Ballymurphy barrister says statements were fabricated
A BARRISTER has told the Ballymurphy massacre inquest that two British army statements made at the time of the 1971 shootings were fabricated.
Michael Mansfield QC, representing the families of Daniel Teggart and Noel Phillips, was questioning Nigel Mumford, a medical orderly who treated casualties at the Henry Taggart army base
Mr Mansfield said the two British army statements used in the initial inquest in 1972 had come from a 'Soldier M', who claimed he was the medical orderly on duty.
Mr Mumford has consistently denied that he was Soldier M or that he ever spoke to the Royal Military Police about what happened
Mr Mansfield accepted the statements did not come from Mr Mumford and that he believed they had been fabricated by someone "pretending to be you".
When the barrister read extracts of the statements , the witness there were significant differences between with what Mr Mumford remembered.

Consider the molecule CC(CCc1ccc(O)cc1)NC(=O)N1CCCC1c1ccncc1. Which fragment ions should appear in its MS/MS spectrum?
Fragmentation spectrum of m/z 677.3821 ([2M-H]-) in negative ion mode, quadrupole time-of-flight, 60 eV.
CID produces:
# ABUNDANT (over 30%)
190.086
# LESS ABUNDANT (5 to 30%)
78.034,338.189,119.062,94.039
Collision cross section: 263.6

The witness agreed with Mr Mansfield that much of the information in the statements would have come from the post-mortems rather than from the casualties.
Mr Mumford also recalled how he treated at least five casualties and denied that he did not take proper care of the wounded.
A barrister for the family of Joseph Murphy asked why an exit wound on Joseph Murphy's leg had been missed and why he appeared to have been badly beaten by the time he arrived at the Royal Victoria Hospital.
In a heated exchange Mr Mumford told the court: "I looked after them patients professionally, every one of them –I never allowed anyone to harm them in any form."